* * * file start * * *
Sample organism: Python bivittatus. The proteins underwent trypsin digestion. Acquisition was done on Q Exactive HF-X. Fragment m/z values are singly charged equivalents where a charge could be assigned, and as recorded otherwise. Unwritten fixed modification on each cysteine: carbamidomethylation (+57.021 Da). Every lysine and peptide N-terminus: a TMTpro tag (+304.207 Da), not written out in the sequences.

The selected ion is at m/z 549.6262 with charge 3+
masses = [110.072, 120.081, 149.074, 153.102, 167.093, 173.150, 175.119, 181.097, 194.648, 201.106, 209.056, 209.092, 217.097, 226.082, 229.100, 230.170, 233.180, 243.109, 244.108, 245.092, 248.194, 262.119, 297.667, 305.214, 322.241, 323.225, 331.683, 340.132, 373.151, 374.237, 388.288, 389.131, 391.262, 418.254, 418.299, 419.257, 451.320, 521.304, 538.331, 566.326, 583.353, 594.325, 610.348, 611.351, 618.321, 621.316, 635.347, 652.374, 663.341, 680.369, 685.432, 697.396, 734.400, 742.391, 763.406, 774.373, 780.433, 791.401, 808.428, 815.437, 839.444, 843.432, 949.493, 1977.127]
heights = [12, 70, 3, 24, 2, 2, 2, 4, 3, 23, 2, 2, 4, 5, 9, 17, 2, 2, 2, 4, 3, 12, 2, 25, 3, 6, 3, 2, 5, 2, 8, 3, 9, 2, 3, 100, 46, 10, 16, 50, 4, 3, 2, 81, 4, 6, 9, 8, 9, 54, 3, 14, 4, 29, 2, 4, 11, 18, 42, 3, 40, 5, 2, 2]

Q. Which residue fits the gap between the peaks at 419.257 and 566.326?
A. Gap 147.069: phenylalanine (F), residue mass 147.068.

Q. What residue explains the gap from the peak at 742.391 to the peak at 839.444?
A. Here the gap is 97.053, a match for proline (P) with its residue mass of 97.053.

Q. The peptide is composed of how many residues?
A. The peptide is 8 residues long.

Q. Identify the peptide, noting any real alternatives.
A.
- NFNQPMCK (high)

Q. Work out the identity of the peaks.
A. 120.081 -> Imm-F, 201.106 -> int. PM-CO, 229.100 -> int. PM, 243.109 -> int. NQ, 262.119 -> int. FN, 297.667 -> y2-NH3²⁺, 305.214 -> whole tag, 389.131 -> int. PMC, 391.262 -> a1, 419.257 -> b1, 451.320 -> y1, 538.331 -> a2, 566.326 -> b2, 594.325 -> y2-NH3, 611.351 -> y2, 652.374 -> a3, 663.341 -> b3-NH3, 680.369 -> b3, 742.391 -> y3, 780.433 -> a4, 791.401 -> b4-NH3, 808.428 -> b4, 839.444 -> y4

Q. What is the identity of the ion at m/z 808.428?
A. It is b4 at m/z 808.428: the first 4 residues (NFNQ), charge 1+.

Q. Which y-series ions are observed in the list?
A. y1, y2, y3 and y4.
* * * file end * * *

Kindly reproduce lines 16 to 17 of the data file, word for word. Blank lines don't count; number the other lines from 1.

Q. What is the identity of the ion at m/z 808.428?
A. It is b4 at m/z 808.428: the first 4 residues (NFNQ), charge 1+.